The critical dependency of each RBE limit on the ratio of α and β at low and high LET respectively, demonstrates the importance of obtaining the most accurate possible data, rather than depending on published material which does not contain precise surviving fraction outcomes. The Barendsen data set also suggests a higher value of LETU for alpha particles than obtained above using the formula based on Z in pooled data, at around 127 instead of 103 keV/μm; also the αU is predicted to be 1.18 Gy−1 by Eq. (3). This illustrates the uniqueness of each data set and the distorting effect of pooling of data from different laboratories using different cell systems etc.
The important carbon ion data of Weyrather et al. (17), from GSI, which covers a broader range of LET values, shows an apparently constant turnover point for different cell types and surviving fractions (Figures 5A,B). The data are published with the LQ radiosensitivities, although the ions have a small variation in their LET spectrum (with a maximum spread of less than 5% for the highest LET values which reduces further with decreasing LET). So, it is unlikely that energy and LET spread contribute to the deviations from the modeled curves seen at lower LET values. The RBE values found at low LET values seem higher than expected, possibly due to biological sample variation, especially since irradiations were performed using two different accelerator systems (for LET values above and below 100 keV/μm) in different laboratories and presumably at different times. These data, although very informative, inevitably contain greater heterogeneity than the data of Barendsen, and the data are less well fitted. Another more stochastic approach is to use a Poisson function, which will be presented in a further publication.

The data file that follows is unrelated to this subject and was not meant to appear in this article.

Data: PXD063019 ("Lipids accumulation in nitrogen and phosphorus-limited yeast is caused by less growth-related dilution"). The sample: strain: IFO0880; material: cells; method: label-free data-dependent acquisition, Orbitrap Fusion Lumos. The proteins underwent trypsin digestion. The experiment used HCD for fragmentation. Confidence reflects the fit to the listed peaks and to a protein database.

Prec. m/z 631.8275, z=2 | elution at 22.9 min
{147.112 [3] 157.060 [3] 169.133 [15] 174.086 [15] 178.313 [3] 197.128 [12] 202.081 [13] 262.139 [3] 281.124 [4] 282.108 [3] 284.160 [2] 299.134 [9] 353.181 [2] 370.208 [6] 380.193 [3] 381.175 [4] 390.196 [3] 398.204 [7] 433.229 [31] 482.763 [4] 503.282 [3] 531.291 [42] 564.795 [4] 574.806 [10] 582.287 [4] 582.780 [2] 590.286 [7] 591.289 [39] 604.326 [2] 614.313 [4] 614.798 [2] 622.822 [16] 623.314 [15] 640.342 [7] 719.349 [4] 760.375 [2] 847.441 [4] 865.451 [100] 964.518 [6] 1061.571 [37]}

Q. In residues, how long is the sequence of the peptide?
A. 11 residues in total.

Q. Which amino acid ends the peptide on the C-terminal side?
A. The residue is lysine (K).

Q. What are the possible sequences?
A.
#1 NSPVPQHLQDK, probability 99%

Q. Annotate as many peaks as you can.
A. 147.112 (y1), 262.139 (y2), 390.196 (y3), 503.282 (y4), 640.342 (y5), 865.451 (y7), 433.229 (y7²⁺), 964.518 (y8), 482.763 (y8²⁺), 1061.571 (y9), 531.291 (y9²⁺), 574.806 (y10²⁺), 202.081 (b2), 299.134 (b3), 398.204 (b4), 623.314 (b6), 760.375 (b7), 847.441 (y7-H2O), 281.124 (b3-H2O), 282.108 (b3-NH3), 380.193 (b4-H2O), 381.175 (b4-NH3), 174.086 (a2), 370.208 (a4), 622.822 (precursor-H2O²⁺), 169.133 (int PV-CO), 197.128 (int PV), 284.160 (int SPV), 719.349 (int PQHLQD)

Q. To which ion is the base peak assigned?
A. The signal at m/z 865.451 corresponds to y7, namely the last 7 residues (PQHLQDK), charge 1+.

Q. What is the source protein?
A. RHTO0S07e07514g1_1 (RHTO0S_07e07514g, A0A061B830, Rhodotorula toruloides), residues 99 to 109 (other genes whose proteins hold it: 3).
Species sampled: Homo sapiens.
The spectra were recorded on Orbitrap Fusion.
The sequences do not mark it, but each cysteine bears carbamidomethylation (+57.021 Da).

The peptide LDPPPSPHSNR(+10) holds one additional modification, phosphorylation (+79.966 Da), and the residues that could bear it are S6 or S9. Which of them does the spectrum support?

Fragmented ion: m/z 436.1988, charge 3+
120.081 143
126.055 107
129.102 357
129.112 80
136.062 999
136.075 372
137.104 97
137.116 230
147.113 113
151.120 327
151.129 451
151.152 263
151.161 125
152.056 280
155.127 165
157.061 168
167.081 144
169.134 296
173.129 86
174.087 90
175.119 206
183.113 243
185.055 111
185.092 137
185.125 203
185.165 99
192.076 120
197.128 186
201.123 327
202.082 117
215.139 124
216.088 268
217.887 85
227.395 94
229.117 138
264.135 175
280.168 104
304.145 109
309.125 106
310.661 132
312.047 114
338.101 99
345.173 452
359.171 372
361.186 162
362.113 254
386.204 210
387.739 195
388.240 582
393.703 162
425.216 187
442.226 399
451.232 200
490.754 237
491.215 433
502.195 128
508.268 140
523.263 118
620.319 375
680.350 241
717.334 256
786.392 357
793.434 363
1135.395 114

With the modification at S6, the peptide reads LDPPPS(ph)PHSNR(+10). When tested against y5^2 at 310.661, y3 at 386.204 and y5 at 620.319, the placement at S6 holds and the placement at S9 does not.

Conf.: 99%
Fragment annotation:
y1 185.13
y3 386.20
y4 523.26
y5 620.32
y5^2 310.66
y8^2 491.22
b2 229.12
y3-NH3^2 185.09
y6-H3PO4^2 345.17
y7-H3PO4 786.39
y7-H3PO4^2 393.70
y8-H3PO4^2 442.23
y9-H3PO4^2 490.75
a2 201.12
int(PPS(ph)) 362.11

In the case of Todd’s multi-ion data (24), a range of different mono-energetic ions were used (protons, deuterium, helium, lithium, boron, carbon, nitrogen, oxygen, neon, and argon), which implies that there will be at least nine different curves, one for each Z value, and each with unique turnover points. Such heterogeneous data were fitted surprisingly well by allocating a unique turnover point for each ion species, before estimation of the RBE, as shown in Figure 6, followed by the RBE estimations for each ionic species in Figure 7.
It is possible to tentatively assess changes in total dose required for different fractionation schedules using protons, helium, and carbon ions, as shown in Figures 8A–C. The variations in LET are representative of the wide expected clinical ranges for non-Bragg peak regions and spread out Bragg peaks of different sizes and for scanned beams. It should be noted that the changes in total dose required with number of fractions (and consequently dose per fraction) are remarkably similar for the respective LET ranges used. This indicates the importance of LET mapping as well as dose mapping in the clinic, since RBEs and consequently changes in total dose with fractionation can be the same for a wide range of ions, as determined by their Z value and LET.
Figure 8. (A-C) Plots of total iso-effective dose versus number of fractions for the given iso-effect and α/β ratio. (A) Protons, (B) Helium ions, (C) Carbon ions.